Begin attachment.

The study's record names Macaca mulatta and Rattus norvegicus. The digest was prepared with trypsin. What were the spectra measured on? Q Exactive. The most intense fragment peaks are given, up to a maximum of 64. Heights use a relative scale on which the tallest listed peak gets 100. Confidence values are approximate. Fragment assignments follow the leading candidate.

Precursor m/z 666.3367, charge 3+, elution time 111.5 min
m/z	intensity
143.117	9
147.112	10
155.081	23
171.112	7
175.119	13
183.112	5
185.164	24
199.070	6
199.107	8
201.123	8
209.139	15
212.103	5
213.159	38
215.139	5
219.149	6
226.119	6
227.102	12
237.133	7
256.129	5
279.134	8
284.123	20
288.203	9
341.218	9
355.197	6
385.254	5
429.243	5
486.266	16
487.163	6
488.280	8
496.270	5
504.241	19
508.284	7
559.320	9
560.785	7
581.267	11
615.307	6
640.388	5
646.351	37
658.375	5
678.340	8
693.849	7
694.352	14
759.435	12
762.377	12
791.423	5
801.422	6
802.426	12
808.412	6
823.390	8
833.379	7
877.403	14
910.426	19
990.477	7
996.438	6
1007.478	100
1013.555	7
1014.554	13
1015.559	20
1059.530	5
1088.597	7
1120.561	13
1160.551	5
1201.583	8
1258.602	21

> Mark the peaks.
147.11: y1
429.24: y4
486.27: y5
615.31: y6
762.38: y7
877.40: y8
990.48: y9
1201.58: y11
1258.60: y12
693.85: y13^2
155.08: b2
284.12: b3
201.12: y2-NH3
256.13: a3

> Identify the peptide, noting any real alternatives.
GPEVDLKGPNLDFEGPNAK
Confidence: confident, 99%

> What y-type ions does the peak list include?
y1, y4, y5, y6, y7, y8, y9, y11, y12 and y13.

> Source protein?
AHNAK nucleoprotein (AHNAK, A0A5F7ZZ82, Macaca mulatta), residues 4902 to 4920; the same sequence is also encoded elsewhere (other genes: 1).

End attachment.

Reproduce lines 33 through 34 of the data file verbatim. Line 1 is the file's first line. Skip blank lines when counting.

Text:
496.270	5
504.241	19